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Tag Archives: aquarium cycling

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Different Fish For Tank Cycling – Starting With Something Different

Hello everyone! This is Craig. Just the other day I was helping a customer and was showing him some fish that would be hardy enough to cycle his brand new freshwater community aquarium. I went through the normal fish selections of zebra danios, blue danios, and white clouds. He expressed a certain… lack of enthusiasm towards fish that, while being sturdy and inexpensive, did not show as much character as he would have hoped. “Everyone has those fish…” is a common response to the zebra danios. Having thought about this a bit… I decided to put together a short list of fish that are durable, inexpensive, and… well… different than the zebra danio.

Brilliant RasboraFirst on the list would be the brilliant rasbora. Rasbora borapetensis is a beautiful and hardy fish. An elongated fish with gold and black lateral stripes and a red tail, the brilliant rasbora will attain a size of close to 3 inches in length. In larger schools they are quite impressive as they cruise the aquarium in a tight formation. They will not nip at plants or long fins, so brilliant rasboras make a beautiful and active addition to the community aquarium.

Harlequin RasboraStaying with the rasbora group of fishes, the harlequin rasbora ( Rasbora heteromorpha ) is another fish that is beautiful, hardy, and peaceful. The harlequin rasbora is a small schooling fish that is pink with a large black triangle covering the back half of the fish. Barely reaching 1.5 inches, this fish shows very well in schools of 8 or more. As the fish ages, the color intensifies and is really quite spectacular. The harlequin rasbora is a little gem that can be included in almost any small community aquarium.

Another hardy and colorful fish that can be used a “starter fish” is the Serpae tetra. The Serpae tetra ( Hyphessobrycon eques ) is a beautiful tetra that does best in schools of 6 or more. This fish has had a long standing history of being one of the more sturdy tetras and, when kept in a warm aquarium, can show a deep crimson color with a black spot on their sides. When kept in smaller numbers, the Serpae tetra can be somewhat nippy, but that problem is easily solved by adding more individuals to the school.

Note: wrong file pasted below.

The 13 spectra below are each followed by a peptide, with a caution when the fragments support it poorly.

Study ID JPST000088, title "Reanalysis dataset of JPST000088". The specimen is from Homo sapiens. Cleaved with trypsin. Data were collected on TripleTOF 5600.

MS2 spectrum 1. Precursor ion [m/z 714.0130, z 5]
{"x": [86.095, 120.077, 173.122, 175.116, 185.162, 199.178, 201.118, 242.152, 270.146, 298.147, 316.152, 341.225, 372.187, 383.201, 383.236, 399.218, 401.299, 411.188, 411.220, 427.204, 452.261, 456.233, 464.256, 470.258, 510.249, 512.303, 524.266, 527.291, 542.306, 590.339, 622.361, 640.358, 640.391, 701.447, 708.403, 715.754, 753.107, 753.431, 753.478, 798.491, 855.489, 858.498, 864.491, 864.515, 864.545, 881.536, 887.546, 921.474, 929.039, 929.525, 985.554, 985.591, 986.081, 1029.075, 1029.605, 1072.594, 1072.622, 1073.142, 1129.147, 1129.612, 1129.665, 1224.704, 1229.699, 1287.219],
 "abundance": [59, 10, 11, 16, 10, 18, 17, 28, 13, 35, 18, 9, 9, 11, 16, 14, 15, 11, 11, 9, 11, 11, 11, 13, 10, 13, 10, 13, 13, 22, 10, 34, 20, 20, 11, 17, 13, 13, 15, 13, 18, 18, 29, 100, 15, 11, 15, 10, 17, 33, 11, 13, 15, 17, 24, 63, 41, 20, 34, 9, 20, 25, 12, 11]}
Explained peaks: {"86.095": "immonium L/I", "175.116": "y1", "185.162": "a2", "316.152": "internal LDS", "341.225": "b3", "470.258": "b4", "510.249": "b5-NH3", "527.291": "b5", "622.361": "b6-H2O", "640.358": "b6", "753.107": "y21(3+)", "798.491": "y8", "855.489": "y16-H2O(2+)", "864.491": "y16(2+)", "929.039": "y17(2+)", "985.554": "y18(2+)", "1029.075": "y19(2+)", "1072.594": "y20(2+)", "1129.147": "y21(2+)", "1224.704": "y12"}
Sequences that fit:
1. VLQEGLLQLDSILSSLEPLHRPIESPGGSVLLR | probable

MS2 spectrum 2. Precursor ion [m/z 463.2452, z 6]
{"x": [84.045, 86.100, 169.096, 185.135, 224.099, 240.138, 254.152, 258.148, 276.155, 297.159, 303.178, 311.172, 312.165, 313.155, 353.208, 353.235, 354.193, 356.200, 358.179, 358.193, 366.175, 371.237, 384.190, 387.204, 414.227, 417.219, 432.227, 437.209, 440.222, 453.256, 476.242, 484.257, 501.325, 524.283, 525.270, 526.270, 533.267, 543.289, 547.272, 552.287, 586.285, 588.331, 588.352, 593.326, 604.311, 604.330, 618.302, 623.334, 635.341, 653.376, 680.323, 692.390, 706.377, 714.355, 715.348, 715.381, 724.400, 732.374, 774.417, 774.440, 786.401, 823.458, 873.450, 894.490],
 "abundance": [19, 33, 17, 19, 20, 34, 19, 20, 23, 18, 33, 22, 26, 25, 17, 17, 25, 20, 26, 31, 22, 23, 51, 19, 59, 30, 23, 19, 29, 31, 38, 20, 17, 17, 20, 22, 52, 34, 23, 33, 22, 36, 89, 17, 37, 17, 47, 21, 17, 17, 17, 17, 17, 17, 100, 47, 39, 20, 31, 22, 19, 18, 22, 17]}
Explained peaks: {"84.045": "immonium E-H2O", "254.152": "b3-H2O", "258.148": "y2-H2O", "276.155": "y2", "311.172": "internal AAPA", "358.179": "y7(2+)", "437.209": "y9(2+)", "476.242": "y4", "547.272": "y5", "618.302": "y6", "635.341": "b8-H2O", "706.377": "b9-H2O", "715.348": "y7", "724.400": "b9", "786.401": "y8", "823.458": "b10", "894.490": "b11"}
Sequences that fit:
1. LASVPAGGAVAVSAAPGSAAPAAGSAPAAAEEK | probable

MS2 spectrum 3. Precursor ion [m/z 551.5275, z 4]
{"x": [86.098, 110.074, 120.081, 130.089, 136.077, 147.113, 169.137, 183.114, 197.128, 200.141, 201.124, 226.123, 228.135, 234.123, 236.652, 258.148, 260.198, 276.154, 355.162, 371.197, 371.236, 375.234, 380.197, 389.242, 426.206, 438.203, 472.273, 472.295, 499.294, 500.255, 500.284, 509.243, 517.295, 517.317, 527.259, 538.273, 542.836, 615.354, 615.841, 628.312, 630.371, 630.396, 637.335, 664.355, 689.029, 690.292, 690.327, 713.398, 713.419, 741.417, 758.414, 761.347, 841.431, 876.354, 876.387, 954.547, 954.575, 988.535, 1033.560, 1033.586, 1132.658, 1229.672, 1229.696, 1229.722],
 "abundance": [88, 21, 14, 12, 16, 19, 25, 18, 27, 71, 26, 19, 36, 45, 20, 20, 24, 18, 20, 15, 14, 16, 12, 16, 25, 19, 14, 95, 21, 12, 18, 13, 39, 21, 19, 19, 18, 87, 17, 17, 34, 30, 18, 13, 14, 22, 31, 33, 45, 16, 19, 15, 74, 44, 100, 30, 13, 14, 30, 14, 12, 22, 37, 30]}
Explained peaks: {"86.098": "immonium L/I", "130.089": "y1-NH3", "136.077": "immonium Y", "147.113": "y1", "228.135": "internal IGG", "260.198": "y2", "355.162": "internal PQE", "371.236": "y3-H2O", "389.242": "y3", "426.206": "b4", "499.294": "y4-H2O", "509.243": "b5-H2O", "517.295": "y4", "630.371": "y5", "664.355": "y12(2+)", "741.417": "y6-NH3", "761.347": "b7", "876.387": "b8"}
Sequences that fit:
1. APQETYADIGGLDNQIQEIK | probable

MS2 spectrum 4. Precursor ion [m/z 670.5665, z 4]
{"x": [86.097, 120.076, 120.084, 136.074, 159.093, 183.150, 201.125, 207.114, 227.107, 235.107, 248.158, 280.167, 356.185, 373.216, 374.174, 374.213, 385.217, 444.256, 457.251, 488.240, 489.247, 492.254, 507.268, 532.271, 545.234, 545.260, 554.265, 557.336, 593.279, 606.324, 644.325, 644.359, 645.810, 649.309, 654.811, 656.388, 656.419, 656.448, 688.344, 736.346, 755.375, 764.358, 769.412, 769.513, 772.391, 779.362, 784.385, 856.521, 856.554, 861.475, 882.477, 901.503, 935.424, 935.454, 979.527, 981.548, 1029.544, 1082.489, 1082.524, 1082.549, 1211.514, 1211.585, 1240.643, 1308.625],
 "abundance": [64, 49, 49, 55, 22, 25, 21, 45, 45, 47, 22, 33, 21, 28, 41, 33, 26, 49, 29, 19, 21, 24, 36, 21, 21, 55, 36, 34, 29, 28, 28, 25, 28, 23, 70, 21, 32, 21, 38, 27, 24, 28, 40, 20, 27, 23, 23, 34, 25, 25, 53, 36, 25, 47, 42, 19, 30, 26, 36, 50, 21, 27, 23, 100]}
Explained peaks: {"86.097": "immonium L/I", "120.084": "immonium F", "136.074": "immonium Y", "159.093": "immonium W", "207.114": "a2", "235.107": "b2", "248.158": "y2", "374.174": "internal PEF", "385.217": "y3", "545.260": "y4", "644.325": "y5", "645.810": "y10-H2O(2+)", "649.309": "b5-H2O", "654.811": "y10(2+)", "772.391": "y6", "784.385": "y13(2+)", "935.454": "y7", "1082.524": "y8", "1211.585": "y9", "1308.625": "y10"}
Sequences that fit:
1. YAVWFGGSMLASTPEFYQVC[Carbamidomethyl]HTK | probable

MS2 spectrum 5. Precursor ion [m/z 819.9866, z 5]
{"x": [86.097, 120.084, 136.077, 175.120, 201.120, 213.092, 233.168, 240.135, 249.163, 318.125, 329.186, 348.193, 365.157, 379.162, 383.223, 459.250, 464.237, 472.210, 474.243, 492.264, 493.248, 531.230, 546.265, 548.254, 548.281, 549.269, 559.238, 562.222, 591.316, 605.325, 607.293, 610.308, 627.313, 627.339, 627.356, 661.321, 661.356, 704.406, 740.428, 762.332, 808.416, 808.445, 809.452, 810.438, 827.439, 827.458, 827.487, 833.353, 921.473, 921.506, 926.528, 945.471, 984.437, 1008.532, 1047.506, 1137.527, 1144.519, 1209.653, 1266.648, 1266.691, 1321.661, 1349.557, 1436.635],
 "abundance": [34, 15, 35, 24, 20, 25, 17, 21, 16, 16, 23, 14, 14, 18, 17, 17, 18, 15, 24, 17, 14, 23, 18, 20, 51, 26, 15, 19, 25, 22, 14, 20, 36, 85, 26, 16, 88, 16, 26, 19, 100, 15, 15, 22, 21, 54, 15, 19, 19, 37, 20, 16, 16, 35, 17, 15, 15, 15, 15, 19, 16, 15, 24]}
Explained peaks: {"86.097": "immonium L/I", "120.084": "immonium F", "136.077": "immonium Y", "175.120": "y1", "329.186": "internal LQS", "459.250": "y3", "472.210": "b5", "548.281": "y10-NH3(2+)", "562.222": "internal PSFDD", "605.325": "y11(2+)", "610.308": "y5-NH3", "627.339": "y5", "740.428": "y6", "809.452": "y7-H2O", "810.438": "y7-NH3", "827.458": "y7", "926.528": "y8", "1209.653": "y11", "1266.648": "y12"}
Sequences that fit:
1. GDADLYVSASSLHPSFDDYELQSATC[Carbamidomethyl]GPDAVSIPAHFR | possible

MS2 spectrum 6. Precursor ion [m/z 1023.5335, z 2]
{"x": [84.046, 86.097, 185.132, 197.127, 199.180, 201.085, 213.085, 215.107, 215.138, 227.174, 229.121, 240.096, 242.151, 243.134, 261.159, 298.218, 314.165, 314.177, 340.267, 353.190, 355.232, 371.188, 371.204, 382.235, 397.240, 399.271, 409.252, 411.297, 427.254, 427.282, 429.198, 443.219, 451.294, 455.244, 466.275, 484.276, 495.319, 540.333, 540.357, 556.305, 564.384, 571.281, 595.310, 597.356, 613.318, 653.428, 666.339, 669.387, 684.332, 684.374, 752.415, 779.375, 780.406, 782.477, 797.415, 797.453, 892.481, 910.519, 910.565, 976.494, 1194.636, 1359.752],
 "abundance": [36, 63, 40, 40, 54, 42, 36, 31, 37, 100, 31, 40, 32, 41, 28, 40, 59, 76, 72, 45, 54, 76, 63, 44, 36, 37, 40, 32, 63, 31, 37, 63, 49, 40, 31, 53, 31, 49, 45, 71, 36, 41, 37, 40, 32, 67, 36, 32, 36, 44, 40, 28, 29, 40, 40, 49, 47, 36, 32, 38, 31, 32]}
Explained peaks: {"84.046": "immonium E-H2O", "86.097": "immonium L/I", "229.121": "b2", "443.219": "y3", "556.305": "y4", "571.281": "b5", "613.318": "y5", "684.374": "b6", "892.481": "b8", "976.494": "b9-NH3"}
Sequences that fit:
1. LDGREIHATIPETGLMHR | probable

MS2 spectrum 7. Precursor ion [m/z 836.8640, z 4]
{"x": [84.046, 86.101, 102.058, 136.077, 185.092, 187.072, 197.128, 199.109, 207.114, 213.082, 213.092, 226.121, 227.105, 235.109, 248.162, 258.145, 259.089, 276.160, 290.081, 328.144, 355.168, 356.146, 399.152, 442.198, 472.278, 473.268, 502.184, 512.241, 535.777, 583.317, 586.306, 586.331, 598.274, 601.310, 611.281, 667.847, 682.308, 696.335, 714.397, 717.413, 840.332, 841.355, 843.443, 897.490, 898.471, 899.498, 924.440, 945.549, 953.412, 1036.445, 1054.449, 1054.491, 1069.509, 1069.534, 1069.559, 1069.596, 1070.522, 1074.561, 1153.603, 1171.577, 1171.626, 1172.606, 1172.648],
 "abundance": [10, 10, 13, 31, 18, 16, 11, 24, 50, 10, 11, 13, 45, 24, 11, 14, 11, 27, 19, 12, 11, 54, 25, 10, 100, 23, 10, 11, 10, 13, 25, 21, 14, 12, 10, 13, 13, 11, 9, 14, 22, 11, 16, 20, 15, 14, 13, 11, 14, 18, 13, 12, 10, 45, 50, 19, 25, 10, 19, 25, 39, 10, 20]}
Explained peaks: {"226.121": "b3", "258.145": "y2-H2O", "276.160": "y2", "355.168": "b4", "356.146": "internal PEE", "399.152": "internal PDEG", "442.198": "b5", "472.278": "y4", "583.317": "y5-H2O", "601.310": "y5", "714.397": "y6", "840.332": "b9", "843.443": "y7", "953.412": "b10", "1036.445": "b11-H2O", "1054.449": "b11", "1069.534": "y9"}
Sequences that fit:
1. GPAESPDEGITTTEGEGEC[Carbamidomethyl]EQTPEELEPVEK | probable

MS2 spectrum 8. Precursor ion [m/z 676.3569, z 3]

Serpae TetraThe cherry barb ( Puntius titteya ) is still another colorful and hardy small fish to add to this list. While most barbs have a tendancy to be little nippers, the cherry barb is quite a bit more relaxed and very rarely nips at fins. The males of this species are a nice cherry red, while the females are a burnt orange color. This barb swims toward the lower regions of your aquarium and will do best in groups of 5 or more. Mixing the ratio of males to females will produce the best color and will also produce some interesting courting displays from the males.

Cherry BarbSo, for those of you that want to start your freshwater community with a little more color or variety, there are options! There are actually more options than listed above, but these 4 species of fish are, quite possibly, the top 4 choices for cycling a new tank. Just remember to be patient when beginning your new aquarium, and you should have no troubles at all!

Clearing Cloudy Water – Common Aquarium Questions

One of our most frequently asked questions is answered below.  There tends to be a spike (pun intended) in cloudy aquarium questions after the holiday season has passed and all of the new gift aquariums get set up.  This might help if you’re a newbie!

Tom wrote:

I have a 90 gallon fresh water tank with a Fluval 405 canister filter. The tank is about 4-weeks old. I have been using Cycle to speed things along, but my water for the most part of 4-weeks has a white cloudiness to it. When I do water changes, the water clears up and then a day or 2 later it’s cloudy again. I have well water with a built in water softener and sediment filter.  My main question is, do you recommend the use of resins in conjunction with carbon to battle this problem?

From Marinebio@thatpetplace:

If the cloudiness is caused from particulates in the water, then yes a resin will help. If the cloud is from a bacterial bloom, which is highly likely, then resins will not solve your problem. Have you tested your water? Any ammonia or nitrite present? If either of those are showing levels above 0ppm, small weekly water changes of around 5% will help keep the toxic levels of ammonia and nitrite diluted, while still allowing you to cycle the tank. The trick is to keep the levels low enough to not lose fish, yet high enough to not to disrupt your nitrogen cycle and the beneficial bacteria that are trying to colonize. Large water changes can lengthen the amount of time it takes to finish your cycle, thus lengthening the time your tank stays cloudy. So if you can test the ammonia and nitrite levels, we can see where you are in your cycle.

For additional info on beginner aquarium basics and the nitrogen cycle view the following articles: